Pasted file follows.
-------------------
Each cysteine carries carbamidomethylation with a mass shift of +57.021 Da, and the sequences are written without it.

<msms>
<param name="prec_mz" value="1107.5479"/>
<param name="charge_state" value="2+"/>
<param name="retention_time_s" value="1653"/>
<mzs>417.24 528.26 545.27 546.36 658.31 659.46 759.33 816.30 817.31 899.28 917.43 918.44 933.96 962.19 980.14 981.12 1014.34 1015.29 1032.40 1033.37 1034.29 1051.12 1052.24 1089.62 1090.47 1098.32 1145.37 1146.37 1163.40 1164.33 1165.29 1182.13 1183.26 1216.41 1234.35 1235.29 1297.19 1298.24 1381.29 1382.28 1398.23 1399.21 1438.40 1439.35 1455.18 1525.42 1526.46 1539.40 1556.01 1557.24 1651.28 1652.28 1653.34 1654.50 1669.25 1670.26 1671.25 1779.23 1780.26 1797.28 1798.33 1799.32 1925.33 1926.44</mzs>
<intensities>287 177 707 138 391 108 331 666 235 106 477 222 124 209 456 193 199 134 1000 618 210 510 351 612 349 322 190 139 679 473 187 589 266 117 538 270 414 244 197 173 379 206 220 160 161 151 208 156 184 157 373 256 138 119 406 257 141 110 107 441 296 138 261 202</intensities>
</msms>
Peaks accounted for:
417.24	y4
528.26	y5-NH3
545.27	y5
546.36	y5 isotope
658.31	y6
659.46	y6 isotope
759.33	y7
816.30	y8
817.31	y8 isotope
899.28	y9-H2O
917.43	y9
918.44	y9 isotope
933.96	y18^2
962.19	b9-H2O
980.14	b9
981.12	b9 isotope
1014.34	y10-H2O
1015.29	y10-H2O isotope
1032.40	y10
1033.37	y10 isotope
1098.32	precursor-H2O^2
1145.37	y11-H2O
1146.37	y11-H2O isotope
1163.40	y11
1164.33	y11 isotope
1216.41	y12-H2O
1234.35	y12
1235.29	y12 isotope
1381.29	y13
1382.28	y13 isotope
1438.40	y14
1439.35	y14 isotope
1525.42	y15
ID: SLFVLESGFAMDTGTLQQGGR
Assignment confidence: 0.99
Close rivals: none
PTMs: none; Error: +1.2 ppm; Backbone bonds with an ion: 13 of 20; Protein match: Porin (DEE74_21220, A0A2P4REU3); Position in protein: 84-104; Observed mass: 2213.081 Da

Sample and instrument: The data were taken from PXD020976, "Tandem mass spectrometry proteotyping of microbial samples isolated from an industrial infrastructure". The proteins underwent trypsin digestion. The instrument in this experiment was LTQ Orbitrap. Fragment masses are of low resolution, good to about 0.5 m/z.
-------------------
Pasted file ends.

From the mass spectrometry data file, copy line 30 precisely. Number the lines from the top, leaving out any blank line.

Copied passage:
1098.32	precursor-H2O^2